Cheetahs Are Racing Towards Extinction

By Menelaos Dendrinos, Xristos Zachiotis & Alkinoos Diamantopoulos (A Class)



The cheetah, the world’s fastest land animal, is headed towards extinction, largely due to unprecedented habitat loss. Scientists announced in a new study that only 7,100 cheetahs remain globally and that this speedy animal has lost 91 percent of its historic habitat range.

In Zimbabwe, where the cheetah distribution is well-documented, the population has plummeted from 1,200 individuals in 2000 to about 170 individuals in 2016, according to the study. Because of these dramatic losses, the study’s authors are urging scientists to change the cheetah’s conservation status from «vulnerable» (which means the animal is likely to become endangered unless threats improve) to «endangered» (which means the animal is facing a very high risk of extinction in the wild) on the International Union for Conservation of Nature’s Red List of Threatened Species, which tracks at-risk species.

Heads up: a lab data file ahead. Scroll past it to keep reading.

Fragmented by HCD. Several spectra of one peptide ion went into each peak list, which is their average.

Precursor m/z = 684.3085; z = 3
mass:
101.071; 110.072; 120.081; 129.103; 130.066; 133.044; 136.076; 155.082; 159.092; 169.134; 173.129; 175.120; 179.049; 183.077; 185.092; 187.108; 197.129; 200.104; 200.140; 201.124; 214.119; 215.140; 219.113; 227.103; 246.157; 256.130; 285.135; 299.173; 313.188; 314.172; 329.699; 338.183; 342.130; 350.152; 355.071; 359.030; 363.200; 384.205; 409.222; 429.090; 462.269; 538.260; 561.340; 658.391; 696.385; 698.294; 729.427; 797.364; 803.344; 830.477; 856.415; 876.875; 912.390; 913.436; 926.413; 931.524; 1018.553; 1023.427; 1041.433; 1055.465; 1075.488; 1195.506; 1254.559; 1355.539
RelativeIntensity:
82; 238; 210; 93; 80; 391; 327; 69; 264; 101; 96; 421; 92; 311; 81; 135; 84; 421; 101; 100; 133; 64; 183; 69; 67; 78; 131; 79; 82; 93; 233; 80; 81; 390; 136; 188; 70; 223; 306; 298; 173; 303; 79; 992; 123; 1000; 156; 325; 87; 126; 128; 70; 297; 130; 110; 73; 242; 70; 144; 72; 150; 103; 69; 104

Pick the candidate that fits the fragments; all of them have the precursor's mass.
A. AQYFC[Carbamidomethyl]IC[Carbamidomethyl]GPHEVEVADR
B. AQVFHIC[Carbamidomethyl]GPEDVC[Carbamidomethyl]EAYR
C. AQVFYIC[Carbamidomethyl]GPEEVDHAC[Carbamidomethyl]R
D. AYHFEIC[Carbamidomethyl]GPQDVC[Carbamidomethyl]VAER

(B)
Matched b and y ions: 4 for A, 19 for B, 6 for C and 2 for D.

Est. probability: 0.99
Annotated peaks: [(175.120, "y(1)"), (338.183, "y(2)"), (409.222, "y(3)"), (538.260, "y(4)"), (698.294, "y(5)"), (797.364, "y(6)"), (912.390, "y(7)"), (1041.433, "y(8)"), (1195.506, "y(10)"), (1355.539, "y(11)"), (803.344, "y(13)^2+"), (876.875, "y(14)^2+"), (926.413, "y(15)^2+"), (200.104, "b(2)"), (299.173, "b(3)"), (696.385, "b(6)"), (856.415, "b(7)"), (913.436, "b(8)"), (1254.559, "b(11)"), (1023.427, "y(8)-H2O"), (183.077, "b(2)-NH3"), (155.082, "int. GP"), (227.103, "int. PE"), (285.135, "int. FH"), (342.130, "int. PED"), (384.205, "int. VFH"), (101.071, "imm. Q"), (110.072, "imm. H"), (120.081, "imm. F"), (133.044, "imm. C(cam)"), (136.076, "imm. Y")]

The threats cheetahs face are largely caused by humans. These threats include overhunting by people, as well as habitat loss, the exotic-pet trade and illegal trafficking of cheetah parts, WCS said in a statement.

Although there are some conservation measures in places for cheetahs, such as protected areas, these cats are one of the world’s most wide-ranging carnivores, and 77 percent of their habitat falls outside protected areas, according to the study. These geographical complications make the cheetah difficult to protect, and so scientists are looking for a more holistic conservation approach.